More Details Hide Details Alfred was heir to the Duchy of Saxe-Coburg and Gotha. Expecting to be the Duchess there, Maria Alexandrovna had a palace built for her family in Coburg. The building, known as the Edinburgh Palais, was built across the central square from the Schloss Ehrenburg, the official residence of the reigning duke, and next to the town's opera hall. The royal couple's rooms were on the second floor, while the bedrooms of the four young princesses were on the third floor. Both the Duke and Duchess of Edinburgh were avid collectors. In the Edinburgh Palais, there were many objects that reminded Maria Alexandrovna of her homeland. As a reminder of Russia, Maria Alexandrovna organised entertainment in the Russian fashion. In January 1886, the Duke was appointed commander-in-chief of the British Mediterranean Fleet, based in Malta. In October 1886, the family settled there. For the next three years, the family spent every winter at the San Anton Palace in Malta. Life in the island was unexciting for the Duchess of Edinburgh, but it was a welcome respite from living in England. While in Malta, the Duchess proved to be an excellent hostess, entertaining naval officers and their wives. In 1887, the couple returned briefly to London to take part in Queen Victoria's Golden Jubilee. Her husband's career in the British navy and their many relations in the European courts allowed Maria Alexandrovna to travel extensively, something that she truly enjoyed.
  • 1883
    Age 29
    The Duke and Duchess of Edinburgh were present at the coronation of her brother, Tsar Alexander III, in Moscow in May 1883. Their family was completed with the birth of a fourth daughter, Princess Beatrice, born at Eastwell on 20 April 1884.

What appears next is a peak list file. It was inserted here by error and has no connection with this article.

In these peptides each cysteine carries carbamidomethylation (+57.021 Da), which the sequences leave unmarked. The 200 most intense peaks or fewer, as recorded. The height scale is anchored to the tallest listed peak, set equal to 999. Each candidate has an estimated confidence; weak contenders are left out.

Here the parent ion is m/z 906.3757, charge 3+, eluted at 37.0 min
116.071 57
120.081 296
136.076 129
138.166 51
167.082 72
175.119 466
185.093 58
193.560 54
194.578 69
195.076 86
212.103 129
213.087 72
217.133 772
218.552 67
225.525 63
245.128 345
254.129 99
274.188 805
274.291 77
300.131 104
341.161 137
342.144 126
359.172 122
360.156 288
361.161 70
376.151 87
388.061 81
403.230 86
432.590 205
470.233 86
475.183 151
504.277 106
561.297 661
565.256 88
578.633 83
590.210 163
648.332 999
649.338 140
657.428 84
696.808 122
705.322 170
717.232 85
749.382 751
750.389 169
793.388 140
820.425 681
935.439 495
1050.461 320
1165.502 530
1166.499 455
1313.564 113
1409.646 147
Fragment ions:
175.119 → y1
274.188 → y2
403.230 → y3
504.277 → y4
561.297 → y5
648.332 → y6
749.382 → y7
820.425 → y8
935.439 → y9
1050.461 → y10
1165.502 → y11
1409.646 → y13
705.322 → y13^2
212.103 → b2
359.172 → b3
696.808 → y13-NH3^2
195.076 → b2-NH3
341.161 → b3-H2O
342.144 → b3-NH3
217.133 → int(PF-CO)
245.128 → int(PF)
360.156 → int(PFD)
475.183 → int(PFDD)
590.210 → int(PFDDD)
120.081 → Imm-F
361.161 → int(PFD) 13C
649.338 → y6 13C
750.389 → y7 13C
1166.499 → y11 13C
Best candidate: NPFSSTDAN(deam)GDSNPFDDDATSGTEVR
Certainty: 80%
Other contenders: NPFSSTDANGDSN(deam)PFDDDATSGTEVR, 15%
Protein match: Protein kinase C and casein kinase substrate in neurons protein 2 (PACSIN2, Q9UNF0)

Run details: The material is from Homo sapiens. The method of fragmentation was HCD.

More Details Hide Details Years later, the Duchess lamented her failure to have more children: "The only real heavenly moment is the birth of the child. This cannot be compared to anything else. I think if I had even a dozen children I would have kept the same feeling."
  • 1881
    Age 27
    Maria Alexandrovna had to rush back to Russia to attend her father's funeral in Saint Petersburg in March 1881.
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  • 1880
    Age 26
    Maria Alexandrovna returned to Russia again in June 1880, to be with her dying mother.
    More Details Hide Details She was back in England at Clarence House when her father was killed by a terrorist bomb.
    On 17 February 1880, Maria was back in Russia, during the 25th anniversary celebration of her father's coronation.
    More Details Hide Details That day, radicals attempted to assassinate the Tsar and the entire Imperial family. A terrorist bomb demolished the dining room and the guard room at the Winter Palace.
  • 1877
    Age 23
    After the Russo-Turkish War of 1877–1878, for a long while, Maria Alexandrovna resided in Coburg, as her husband was expected to succeed his aging uncle. While in Germany, a third daughter, Alexandra, was born on 1 September 1878 at Rosenau Castle, in Coburg. On 13 October 1879 the Duchess gave birth prematurely to a stillborn son at Eastwell Park.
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  • 1876
    Age 22
    While the Duchess was in Malta accompanied her husband, who was stationed there as an officer in the Royal Navy, Maria Alexandrovna gave birth to a second daughter, Victoria Melita, on 25 November 1876.